Sex and the Financial Crisis: The Scandal at the IMF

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Bob Edme / AP

Dominique Strauss-Kahn, managing director of the IMF, and his wife Anne Sinclair

With the financial crisis forcing global leaders to rethink the basic framework of the world's financial system, it's probably not the best of times for the International Monetary Fund (IMF) to be mired in internal scandal. Yet even as French President Nicolas Sarkozy got the backing of U.S. President George W. Bush Saturday to organize a summit to reform the international financial rules that the IMF oversees, the world discovered that the organization's French managing director, Dominique Strauss-Kahn, is being investigated for possible abuses of power. The findings of that inquiry — expected later this week — will not only shape the IMF's ability to navigate the world into a new, stable era of international trade, but they will also cast the fate of one of France's brightest political stars.

Those high stakes explain why the scandal has drawn rapt attention in France, where Strauss-Kahn is considered one of the opposition Socialist Party's sharpest minds — and a leading contender for a 2012 presidential bid. For now, however, the besieged IMF chairman finds himself at the center of a storm stemming from an acknowledged extramarital affair with IMF subordinate Piroska Nagy, who oversaw the organization's African department until she resigned in August of this year.

Alerted to the liaison this summer, the IMF's board contracted an independent Washington law firm to investigate whether Strauss-Kahn might have abused his power in one of two ways: by pressuring Nagy to resign once their relationship ended or by intervening to enhance the compensation she would receive when she decided to leave on her own. Findings on both types of potential misbehavior are expected Friday.

For now, no available evidence has surfaced to contradict Strauss-Kahn's assurances that "at no time did I abuse my role as director-general." Lawyers for Nagy, a Hungarian economist who now works in London for the European Bank for Reconstruction and Development, say she left the IMF of her own will and received standard compensation under a cost-cutting plan that eliminated 380 positions via voluntary departures. Caught red-handed after Nagy's husband discovered e-mail sent last January during the monthlong affair, Strauss-Kahn owned up to the tryst, stressing that his transgressions ended there. On Monday, Strauss-Kahn issued an apology to Nagy, the IMF staff and his French TV-personality wife Anne Sinclair for what he called "my error in initiating this relationship."

That quick avowal has led most French commentators and political insiders to believe that Strauss-Kahn will emerge from the scandal intact as long as no abuse of power is substantiated. If they are right, Strauss-Kahn would escape the fate of former Bush Administration official Paul Wolfowitz, who was forced to resign his job as president of the World Bank in May 2007 after it was established that he had intervened to secure unmerited promotions and severance payments for his female companion, who also worked for the organization.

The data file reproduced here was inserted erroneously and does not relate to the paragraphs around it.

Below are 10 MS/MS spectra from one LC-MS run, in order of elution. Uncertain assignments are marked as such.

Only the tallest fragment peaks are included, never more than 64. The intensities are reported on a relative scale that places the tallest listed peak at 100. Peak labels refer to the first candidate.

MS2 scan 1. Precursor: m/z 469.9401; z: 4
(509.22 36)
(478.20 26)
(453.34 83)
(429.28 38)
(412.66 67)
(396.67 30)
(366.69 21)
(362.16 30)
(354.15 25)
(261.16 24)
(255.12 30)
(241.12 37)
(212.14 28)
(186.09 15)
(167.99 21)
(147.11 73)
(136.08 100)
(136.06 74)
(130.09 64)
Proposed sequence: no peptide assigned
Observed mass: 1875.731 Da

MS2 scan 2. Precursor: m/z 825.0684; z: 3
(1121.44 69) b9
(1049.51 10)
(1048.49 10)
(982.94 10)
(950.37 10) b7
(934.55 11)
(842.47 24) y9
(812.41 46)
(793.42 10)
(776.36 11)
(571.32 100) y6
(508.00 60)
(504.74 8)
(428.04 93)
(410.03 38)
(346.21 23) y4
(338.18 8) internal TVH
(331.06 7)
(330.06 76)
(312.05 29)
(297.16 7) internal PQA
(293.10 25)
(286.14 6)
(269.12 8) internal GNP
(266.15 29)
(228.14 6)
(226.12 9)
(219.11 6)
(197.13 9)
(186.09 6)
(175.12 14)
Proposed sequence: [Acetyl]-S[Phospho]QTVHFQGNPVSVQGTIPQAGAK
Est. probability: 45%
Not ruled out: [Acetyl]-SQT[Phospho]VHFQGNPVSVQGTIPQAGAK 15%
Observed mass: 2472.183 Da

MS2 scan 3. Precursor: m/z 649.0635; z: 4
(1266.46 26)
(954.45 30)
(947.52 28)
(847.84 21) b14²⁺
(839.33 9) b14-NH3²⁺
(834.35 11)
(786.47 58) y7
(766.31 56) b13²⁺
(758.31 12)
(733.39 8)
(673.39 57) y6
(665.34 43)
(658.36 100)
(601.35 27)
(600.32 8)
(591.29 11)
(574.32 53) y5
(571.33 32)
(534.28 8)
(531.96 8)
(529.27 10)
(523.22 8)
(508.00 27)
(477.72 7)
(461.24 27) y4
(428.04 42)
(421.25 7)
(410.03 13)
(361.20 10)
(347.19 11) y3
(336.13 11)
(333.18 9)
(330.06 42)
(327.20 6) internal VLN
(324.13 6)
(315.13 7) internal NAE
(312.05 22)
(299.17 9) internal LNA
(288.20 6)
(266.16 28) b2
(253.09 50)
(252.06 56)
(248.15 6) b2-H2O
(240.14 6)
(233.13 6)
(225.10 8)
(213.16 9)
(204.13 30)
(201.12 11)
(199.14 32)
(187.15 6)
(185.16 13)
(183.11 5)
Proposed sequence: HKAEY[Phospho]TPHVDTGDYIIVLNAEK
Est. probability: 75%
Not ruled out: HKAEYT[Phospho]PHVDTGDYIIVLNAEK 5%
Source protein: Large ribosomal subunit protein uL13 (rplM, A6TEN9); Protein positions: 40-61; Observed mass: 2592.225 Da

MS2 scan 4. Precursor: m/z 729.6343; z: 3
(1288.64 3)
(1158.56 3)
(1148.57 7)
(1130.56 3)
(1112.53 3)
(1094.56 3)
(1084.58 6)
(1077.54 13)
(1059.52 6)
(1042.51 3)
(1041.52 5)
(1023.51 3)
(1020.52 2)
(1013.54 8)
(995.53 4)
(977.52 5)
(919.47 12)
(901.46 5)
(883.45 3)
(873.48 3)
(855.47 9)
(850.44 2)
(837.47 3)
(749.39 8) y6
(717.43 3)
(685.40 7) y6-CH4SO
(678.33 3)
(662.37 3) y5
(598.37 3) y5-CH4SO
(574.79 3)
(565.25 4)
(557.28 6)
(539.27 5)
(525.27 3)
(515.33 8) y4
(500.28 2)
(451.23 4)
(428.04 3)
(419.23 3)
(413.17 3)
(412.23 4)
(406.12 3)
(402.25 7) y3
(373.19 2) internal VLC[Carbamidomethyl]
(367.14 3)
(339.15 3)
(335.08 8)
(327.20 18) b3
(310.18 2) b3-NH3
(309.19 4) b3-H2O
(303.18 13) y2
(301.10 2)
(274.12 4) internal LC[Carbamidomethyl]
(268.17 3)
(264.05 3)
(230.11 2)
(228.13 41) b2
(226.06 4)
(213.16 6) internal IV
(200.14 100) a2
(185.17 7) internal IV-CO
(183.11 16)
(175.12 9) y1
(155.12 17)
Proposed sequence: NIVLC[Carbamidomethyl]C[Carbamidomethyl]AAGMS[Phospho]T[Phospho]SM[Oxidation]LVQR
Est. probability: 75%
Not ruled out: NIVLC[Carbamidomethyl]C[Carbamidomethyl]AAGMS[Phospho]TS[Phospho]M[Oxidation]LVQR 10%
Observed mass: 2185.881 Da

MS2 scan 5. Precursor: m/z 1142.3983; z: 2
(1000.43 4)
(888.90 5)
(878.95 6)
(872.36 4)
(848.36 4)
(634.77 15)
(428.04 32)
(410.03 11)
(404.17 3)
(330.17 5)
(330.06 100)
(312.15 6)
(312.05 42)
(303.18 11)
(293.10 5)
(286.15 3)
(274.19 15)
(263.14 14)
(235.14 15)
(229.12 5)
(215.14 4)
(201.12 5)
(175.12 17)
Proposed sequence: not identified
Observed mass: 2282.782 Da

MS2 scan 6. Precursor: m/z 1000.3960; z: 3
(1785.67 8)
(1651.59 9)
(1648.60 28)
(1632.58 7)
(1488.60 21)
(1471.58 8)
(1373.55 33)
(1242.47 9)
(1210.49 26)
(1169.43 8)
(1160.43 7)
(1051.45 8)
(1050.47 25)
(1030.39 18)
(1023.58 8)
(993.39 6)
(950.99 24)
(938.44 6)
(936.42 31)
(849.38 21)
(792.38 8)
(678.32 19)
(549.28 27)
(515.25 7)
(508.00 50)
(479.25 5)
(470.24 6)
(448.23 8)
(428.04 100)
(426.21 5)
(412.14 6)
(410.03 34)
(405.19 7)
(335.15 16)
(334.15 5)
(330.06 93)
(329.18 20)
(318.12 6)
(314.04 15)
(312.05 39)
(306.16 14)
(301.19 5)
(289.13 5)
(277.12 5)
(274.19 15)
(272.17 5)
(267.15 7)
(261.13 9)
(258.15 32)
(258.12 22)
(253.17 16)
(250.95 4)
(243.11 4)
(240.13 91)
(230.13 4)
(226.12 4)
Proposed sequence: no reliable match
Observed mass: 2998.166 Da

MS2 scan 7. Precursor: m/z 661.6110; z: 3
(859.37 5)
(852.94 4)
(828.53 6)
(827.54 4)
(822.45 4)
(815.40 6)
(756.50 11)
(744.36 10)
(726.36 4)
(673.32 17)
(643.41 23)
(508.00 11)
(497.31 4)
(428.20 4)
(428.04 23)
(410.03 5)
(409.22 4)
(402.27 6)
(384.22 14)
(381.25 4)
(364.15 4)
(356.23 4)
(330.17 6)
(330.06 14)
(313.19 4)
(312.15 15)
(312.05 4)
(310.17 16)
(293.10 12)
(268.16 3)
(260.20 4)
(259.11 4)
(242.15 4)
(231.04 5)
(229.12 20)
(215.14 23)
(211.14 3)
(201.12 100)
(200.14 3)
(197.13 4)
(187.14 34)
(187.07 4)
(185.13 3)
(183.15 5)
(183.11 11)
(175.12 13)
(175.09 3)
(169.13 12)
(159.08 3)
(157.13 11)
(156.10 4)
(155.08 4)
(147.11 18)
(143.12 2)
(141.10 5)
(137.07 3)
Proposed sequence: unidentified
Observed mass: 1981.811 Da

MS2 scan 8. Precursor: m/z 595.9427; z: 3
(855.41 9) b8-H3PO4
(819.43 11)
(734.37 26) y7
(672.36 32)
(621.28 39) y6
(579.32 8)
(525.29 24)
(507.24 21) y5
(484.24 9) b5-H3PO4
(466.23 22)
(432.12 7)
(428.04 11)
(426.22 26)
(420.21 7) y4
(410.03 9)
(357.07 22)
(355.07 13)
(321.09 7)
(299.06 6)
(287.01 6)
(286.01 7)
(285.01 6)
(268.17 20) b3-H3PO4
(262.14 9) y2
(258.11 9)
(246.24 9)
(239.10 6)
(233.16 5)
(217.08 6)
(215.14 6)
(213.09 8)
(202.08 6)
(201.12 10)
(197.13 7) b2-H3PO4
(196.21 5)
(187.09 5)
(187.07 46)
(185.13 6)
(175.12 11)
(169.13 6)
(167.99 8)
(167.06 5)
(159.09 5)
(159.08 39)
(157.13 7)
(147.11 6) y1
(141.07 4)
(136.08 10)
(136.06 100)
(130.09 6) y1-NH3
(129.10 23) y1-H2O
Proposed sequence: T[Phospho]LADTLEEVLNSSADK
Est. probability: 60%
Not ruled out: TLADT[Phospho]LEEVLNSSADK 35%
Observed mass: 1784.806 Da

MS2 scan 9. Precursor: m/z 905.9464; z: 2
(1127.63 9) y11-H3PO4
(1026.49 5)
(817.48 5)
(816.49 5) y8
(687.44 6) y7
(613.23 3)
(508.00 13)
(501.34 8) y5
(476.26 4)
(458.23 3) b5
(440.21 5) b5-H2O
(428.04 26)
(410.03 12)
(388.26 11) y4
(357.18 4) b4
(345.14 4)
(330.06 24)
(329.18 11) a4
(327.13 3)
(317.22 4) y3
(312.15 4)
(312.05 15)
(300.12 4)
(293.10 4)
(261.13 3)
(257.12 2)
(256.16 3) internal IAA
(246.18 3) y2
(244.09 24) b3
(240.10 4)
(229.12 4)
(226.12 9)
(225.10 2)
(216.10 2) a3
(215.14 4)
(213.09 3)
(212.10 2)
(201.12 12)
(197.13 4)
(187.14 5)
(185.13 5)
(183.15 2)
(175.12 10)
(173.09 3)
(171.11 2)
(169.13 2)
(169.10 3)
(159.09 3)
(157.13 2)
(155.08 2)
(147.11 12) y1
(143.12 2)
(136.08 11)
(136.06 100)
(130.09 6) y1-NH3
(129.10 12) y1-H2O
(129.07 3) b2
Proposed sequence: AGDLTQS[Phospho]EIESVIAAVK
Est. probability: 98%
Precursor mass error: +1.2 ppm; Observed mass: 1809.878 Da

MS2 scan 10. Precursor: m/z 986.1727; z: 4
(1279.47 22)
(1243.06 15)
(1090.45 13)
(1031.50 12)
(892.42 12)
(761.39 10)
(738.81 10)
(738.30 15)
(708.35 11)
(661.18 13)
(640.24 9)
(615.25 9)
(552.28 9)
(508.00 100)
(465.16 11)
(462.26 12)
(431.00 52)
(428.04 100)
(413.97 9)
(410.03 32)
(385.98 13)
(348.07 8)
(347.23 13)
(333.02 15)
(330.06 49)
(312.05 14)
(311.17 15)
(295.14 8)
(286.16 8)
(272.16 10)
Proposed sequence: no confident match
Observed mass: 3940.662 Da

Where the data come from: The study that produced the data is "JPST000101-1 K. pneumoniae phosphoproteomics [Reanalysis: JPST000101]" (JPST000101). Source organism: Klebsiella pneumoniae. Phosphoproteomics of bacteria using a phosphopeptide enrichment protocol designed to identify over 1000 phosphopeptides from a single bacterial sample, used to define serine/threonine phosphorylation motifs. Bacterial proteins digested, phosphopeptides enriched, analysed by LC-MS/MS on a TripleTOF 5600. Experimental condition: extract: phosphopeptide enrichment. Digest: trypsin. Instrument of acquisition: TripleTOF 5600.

"If, as expected, this shows Strauss-Kahn was personally cavalier rather than guilty of an offense, then we're likely to see people in France and elsewhere file this away as a private matter," says Dominique Moïsi, senior adviser at the French Institute of International Relations. "From there he'll be judged on how he handles the most critical challenge facing the planet: reforming the world's gravely troubled finance system."

Indeed, despite the notoriously rigid rules of conduct enforced at the IMF and other international organizations, the dramatic economic situation appears to be dampening any enthusiasm for seeing any more lofty heads fall. Especially in France, rumors are swirling that the initial press leaks of the Strauss-Kahn investigation stemmed from Russian and American rivals who covet his position and fear the French Socialists would favor an inordinately rigorous approach to regulating the global finance system. Nevertheless, some suggest there is little appetite within the IMF for an extended period of uncertainty over its leadership.

"Though his Bush credentials made him very unpopular, the Wolfowitz ouster wound up traumatizing many international organizations — and that was before general crisis set in," says a high-ranking French civil servant who worked with Strauss-Kahn before he won the IMF position. "Strauss-Kahn is viewed as accomplished, smart and very capable. Because of that, the prevailing view seems to be, 'Let's hope this turns out to be nothing, because the IMF and the world really needs this guy to come through.' "

Should Strauss-Kahn survive the inquiry and oversee a refoundation of the Bretton Woods system that has regulated international finance since 1944, he'd likely come through in an ironic position: strengthened to launch an expected presidential bid in 2012 to unseat Sarkozy — the leader now most energetically advocating what he calls the "moralization" of finance markets. "To say there's a lot at stake on the outcome of this investigation is an understatement," says Moïsi. "But the bigger challenge for Strauss-Kahn — and the world — is what's waiting beyond that."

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